March 11, 2022
Update: The Senate approved the legislation on Thursday night. The bill will travel to the White House and be signed into law.
The House of Representatives is expected to approve a spending bill on March 9th that will fund the federal government through the fiscal year-end (September 30th), but changes to the tax code are absent from the legislation and action on them could wait until later this year.
The spending bill was expected to include tax measures aimed at retirement and undoing some of the tax provisions in the 2017 tax reform bill, namely reversing R&D amortization and removing the limitation on the interest deduction. The legislation was also expected to resuscitate several tax provisions that have already expired.
Washingtonians closely monitoring the tax situation on Capitol Hill expect that lawmakers will produce a tax package later this year (perhaps after the election) that will address these issues.
However, the spending bill does extend the exemption for telehealth services regarding IRS code 223 - Health Savings Accounts. The modification can be found on page 1,908 in the bill, section 307.
The legislation includes $12.6 billion for the IRS, which is an increase of $675 million above last year’s level and the largest increase since President George W. Bush’s first year in office. Still, the amount allotted is less than what the House recently passed but was never enacted, $13.6 billion.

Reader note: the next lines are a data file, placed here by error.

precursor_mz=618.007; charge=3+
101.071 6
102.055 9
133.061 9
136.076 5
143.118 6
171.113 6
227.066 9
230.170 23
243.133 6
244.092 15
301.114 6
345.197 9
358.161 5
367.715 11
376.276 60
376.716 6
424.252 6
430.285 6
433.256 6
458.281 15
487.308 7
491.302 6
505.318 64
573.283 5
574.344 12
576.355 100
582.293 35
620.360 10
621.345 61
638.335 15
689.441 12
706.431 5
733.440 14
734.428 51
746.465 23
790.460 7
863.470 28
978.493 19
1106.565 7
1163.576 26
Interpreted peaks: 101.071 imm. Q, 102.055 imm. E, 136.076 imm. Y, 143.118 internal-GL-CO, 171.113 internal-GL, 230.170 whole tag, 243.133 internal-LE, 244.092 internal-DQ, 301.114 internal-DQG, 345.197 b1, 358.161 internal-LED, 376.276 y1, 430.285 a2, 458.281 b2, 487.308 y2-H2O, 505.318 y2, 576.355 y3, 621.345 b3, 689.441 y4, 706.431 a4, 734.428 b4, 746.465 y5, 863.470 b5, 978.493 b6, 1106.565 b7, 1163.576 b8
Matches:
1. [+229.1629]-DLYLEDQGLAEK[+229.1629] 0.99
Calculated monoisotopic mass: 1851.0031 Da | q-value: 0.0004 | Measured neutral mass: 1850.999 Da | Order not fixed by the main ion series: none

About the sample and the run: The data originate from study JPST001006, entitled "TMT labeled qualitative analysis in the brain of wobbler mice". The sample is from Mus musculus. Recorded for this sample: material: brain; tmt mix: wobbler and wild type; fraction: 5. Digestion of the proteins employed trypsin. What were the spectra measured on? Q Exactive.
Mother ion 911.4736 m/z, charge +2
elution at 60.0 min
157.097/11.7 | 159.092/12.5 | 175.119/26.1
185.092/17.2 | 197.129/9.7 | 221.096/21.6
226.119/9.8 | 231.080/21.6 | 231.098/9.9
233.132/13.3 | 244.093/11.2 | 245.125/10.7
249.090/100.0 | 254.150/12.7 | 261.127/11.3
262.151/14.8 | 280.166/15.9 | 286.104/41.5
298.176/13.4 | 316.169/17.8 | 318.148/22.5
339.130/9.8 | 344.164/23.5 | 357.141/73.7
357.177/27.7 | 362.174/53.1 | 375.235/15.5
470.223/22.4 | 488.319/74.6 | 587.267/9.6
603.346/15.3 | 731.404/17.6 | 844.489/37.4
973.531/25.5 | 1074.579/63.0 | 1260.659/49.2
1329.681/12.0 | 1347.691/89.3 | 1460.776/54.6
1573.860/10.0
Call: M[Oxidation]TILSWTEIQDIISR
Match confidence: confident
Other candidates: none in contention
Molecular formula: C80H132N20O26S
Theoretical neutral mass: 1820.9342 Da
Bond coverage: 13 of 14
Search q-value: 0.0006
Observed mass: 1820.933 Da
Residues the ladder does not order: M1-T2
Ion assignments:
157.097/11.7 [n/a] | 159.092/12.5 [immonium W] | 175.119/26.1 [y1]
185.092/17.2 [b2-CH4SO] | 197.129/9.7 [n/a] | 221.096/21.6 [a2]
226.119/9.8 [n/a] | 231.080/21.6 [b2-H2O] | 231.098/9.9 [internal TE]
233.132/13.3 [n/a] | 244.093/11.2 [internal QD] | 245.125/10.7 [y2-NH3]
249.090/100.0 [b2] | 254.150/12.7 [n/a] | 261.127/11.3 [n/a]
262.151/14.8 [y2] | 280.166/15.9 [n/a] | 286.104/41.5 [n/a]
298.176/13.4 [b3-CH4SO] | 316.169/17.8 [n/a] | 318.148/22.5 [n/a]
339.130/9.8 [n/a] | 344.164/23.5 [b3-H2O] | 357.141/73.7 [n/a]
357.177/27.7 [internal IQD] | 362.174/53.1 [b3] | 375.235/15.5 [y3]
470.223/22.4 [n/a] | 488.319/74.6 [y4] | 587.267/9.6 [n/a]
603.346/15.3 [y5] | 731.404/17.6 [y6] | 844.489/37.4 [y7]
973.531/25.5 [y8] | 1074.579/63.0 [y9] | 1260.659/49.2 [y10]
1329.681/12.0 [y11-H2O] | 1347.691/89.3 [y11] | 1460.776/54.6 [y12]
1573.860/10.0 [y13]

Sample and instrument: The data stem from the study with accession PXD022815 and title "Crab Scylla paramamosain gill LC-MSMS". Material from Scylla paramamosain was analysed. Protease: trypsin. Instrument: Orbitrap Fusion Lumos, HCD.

The funding will go for combating the backlog that currently plagues the tax agency, according to the summary supplied by the House Appropriation Committee:
[T]he bill provides special funding transfer authority and direct hire authority to address the backlog of returns and correspondence. Of this amount, the bill includes:
- $2.8 billion, an increase of $225 million above the FY 2021 enacted level, for Taxpayer Services. This total includes support for the Volunteer Income Tax Assistance Matching Grants Program, Low Income Taxpayer Clinic, the Taxpayer Advocate, Tax Counseling for the Elderly, and increased personnel to improve IRS customer service.
- $5.4 billion, an increase of $225 million above the FY 2021 enacted level, for Enforcement. These funds support increased enforcement efforts and additional essential personnel.
- $4.1 billion, an increase of $173 million, including the program integrity allocation adjustment, above the FY 2021 enacted level, for Operations Support.
- $275 million, an increase of $52 million above the FY 2021 enacted level, for Business Systems Modernization to modernize IRS legacy systems and improve IRS Web applications.
The bill also provides additional funding for the IRS to “finally crack down on big corporations and the wealthy who aren't paying their fair share and to provide better customer service to working families navigating the tax system,” according to the summary.
The Senate is expected to approve the legislation by March 15th. Once both chambers approve the bill, it can be signed into law.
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